1. Brief 53: Global Status of Commercialized Biotech/GM Crops: 2017 – International Service for the Acquisition of Agri-biotech Applications (ISAAA), 06/26/18 (p. 107)
  2. Whitewash – by Carey Gillam, published by Island Press, 2017 (p. 236)
  3. Pesticides Use and Exposure Extensive Worldwide – by Michael C.R. Alavanja, Ph.D., National Center for Biotechnology Information, 2009
  4.  Whitewash – by Carey Gillam, published by Island Press, 2017 (p. 229)
  5. Food Fight – by McKay Jenkins, published by Avery, 2017 (p. 280)
  6. IARC Monograph on Glyphosate – World Health Organization, International Agency for Research on Cancer
  7. Monsanto Ordered to Pay $289 Million in Roundup Cancer Trial – by Tina Bellon (Reuters), The New York Times, 08/10/18
  8. This miracle weed killer was supposed to save farms. Instead, it’s devastating them – by Caitlin Dewey, The Washington Post, 08/29/17
  9. Challenging EPA, Monsanto Over the Crop-Damaging Pesticide “Xtendimax” – press release, Earthjustice, 2018

Resources – Books

Resources – Films

  • Consumed (This is a fictional anti-GMO movie that may help some viewers get a grip on the situation.)
  • Food Evolution (This pro-GMO documentary contains some useful information.)
  • GMO OMG (This film covers the issues associated with GMOs like corporate ownership of the food system)
  • Genetic Roulette: The Gamble of Our Lives (This anti-GMO documentary contains some useful information.)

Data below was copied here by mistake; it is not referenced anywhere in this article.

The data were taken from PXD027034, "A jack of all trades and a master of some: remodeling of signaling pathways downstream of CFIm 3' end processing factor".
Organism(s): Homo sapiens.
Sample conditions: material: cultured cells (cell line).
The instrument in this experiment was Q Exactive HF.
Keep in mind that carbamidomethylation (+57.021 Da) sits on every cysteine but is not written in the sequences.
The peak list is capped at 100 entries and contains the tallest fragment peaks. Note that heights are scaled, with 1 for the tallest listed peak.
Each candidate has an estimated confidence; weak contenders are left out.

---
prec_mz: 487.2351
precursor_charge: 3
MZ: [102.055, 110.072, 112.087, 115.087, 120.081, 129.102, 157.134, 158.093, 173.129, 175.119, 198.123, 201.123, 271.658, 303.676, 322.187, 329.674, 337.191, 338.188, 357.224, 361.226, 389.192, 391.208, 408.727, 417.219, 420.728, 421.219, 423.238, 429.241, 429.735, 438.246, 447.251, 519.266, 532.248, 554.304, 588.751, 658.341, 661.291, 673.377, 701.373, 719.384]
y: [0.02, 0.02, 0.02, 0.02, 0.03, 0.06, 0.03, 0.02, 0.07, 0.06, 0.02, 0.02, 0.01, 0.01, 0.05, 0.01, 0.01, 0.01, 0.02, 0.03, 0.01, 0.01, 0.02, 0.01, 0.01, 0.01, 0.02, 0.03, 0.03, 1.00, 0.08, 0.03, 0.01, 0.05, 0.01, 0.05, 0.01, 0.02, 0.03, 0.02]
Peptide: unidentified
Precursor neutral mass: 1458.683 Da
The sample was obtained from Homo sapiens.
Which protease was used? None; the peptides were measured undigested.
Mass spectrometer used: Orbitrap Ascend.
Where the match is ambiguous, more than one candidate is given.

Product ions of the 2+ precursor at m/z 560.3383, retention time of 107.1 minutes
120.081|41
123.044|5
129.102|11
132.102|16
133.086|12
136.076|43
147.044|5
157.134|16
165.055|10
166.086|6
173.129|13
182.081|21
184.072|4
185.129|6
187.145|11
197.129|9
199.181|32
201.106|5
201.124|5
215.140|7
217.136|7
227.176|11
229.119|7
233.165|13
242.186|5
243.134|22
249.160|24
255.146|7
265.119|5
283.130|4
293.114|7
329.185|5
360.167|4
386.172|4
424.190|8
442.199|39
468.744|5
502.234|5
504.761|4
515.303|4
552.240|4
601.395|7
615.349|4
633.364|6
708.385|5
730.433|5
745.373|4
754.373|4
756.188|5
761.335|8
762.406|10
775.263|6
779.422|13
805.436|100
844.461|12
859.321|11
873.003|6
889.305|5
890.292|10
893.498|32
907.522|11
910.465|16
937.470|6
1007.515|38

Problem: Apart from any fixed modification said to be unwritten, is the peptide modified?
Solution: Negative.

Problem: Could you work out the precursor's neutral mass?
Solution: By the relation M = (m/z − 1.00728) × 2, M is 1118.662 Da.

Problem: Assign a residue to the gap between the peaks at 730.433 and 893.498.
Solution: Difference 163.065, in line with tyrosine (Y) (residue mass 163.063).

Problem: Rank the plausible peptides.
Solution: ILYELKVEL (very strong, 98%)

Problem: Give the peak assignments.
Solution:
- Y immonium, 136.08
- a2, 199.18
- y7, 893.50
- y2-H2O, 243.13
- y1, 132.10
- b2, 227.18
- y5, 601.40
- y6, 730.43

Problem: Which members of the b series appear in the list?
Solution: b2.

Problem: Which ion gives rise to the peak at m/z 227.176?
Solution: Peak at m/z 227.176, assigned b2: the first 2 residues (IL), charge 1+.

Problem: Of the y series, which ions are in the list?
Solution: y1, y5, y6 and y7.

Resources – Websites and Articles

Which is Greener a Real or Artificial Christmas Tree?

Decorated Artificial Christmas Tree with Wrapped PackagesA whopping 94 million or 78% of all U.S. households will celebrate the 2014 holidays with a Christmas tree of which 8 out of 10 will be artificial trees. 1 Thousands or perhaps millions of additional trees will be displayed in offices, retail stores, factories, restaurants, and public spaces and buildings across the country.

I am a fan of real Christmas trees but over the past few years, I have been wondering if an artificial tree would be more environmentally friendly or if we should forgo a tree altogether. This year, before heading off to buy a Christmas tree, I decided to do some research.

Real vs. Artificial Christmas Trees – Environmental Issues and Benefits

Interestingly, the industry websites and life cycle assessment reports I reviewed did not include the environmental impacts of their inputs, for instance, manufacturing pesticides for real trees or extracting materials and manufacturing plastic and steel feedstock for artificial trees.

Real Christmas Trees

Aerial View of Christmas Tree Farm - Photo: National Christmas Tree Association

Two of the environmental issues associated with real Christmas trees are:

Pesticides – can harm people (especially those who dispense them), kill surrounding wildlife and beneficial insects, and pollute streams and rivers. Tree farms often grow one specific type of tree (e.g. noble fir) or grow the same type over large areas. Just like with food monocrops, diseases and pests can spread quickly and damage or wipe out entire crops, which leads to increased pesticide use, pests developing resistance, using more powerful pesticides, etc.